Another fictional character used in “The Adventure of the Antiquarian’s Niece” by Barbara Hambly is William Hope Hodgson’s Carnacki (“The Ghost Finder”) and his “electric pentacle.” The eras are roughly the same (I can’t recall if Carnacki was actually Victorian or a little later) and the story involves some of Lovecraft’s Old Ones as well, namely Yog-Sothoth. In this case, it’s okay to have a supernatural solution, because Carnacki (for some reason Hambly misspells it as “Carnaki”) fends off the “eldritch horrors” with science. A fun story (for someone with my twisted sense of humor) about stealing and possessing bodies.
Other notables brought into the Holmes apocrypha by these (mostly) superbly talented writers include Bram Stoker and H.G. Wells; other characters include Doyle’s own Professor Challenger in what I consider to be a very silly story involving dinosaurs: “The Adventure of the Lost World” by Dominic Green, in which a megalosaurus hatched from an egg from Challenger’s ill-fated expedition is trained to attack its victims by using a trombone, which sounds like a hadrosaur’s call and sparks a murderous rage from said beast.
Another, better tale is “The Vale of the White Horse” by Sharyn McCrumb, in which both Holmes and Watson appear as principals (which they don’t in the Laurie King story), but the actual solution to the crimes being committed is provided by McCrumb’s own wise woman, Grisel Rountree of Dorsetshire. A nicely told tale which involves the famed “white horse” of the chalk hills.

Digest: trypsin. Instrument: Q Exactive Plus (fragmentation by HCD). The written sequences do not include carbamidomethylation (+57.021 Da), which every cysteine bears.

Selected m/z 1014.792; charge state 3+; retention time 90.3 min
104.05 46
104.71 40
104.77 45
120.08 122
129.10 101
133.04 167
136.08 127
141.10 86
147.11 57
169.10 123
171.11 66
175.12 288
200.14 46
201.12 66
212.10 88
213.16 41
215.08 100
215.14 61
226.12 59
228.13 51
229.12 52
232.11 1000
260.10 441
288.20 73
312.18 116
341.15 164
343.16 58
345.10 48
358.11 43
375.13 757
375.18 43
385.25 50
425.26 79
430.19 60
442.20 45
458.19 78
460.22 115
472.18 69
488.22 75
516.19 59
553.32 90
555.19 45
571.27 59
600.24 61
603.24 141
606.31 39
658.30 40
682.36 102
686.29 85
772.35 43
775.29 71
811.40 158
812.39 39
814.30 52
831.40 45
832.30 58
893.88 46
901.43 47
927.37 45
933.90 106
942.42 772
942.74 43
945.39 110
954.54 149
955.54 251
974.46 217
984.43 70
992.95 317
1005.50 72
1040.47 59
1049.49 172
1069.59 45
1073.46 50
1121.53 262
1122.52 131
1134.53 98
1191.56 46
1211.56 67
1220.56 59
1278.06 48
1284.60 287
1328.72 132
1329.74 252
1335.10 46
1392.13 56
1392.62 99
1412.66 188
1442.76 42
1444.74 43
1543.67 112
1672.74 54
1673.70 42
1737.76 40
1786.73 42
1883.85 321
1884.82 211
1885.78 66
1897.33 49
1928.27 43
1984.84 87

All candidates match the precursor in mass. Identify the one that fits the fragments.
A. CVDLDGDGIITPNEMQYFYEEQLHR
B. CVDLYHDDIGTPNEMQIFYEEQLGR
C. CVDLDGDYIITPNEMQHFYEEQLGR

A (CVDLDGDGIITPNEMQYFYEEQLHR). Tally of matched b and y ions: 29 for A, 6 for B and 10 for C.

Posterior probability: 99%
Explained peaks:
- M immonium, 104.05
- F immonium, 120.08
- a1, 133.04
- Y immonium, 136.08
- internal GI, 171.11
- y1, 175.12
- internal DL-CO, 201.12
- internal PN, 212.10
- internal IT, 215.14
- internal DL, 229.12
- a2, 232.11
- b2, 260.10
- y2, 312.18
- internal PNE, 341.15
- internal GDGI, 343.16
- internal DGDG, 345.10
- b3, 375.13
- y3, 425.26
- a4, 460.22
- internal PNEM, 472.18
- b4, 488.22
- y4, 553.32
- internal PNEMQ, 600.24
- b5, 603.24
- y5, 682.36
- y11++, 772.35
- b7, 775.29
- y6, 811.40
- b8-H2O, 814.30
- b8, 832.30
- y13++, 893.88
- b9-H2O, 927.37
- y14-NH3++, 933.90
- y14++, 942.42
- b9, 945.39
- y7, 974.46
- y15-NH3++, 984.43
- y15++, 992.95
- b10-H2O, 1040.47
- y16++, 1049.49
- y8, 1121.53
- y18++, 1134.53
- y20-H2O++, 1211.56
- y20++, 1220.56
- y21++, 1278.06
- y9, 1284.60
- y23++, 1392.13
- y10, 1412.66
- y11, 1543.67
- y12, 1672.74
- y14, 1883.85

One of my favorite stories (besides the Hambly) was Neil Gaiman’s “A Study in Emerald”—which presupposes a world in which Lovecraft’s Old Ones actually took over the world… but most else is the same, except that they (the Old Ones) take the odd human sacrifice—oh, yes, and the Queen and her consort are not what we’re used to—in fact, she’s not actually a human being—though she can recognize quality when she sees it. Watson’s war wound, which in our world was caused by a “Jezail bullet” is, in their world, a sucker wound from some loathsome beast from a subterranean Afghan lake. This story is a complete black humor romp that nonetheless manages to adhere to canon quite well, I feel.
Not quite so the only original story in this anthology—“The Adventure of the Pirates of Devil’s Cape” by Rob Rogers, which puts Holmes and Watson in Rogers’ own invented locale, Devil’s Cape in Louisiana. Yes, Holmes and his faithful chronicler travel to the States to meet with Inspector LeStrade’s cousin, who is an officer of the New Orleans Police, and from there to the notorious pirates’ hangout, Devil’s Cape. There they meet the mysterious O Jacaré, who has kidnapped some ex-circus performers who became rich in the Gold Rush of California and retired from their “freak show” careers. The story is well told, but the supernatural element, which earned my disapprobation, is never explained rationally, which does not fit with canon. However, the story is well enough told to be considered good.
There are twenty-eight stories in all, by such writers as Michael Moorcock, Vonda McIntyre, Peter Tremayne, Anne Perry, and most of them are good. A few are excellent—and I’ve not pointed all of them out to you here, as they have all (save the Rob Rogers story) seen publication elsewhere—so for your $15.95 you get one whale of a trade paperback. If you’re a Holmes fan, or even if you’ve never read a Sherlock Holmes story, you can’t do a lot better than this for value. Who knows, when you’re done reading these tales, you just might want to try a spot of pastiche yourself.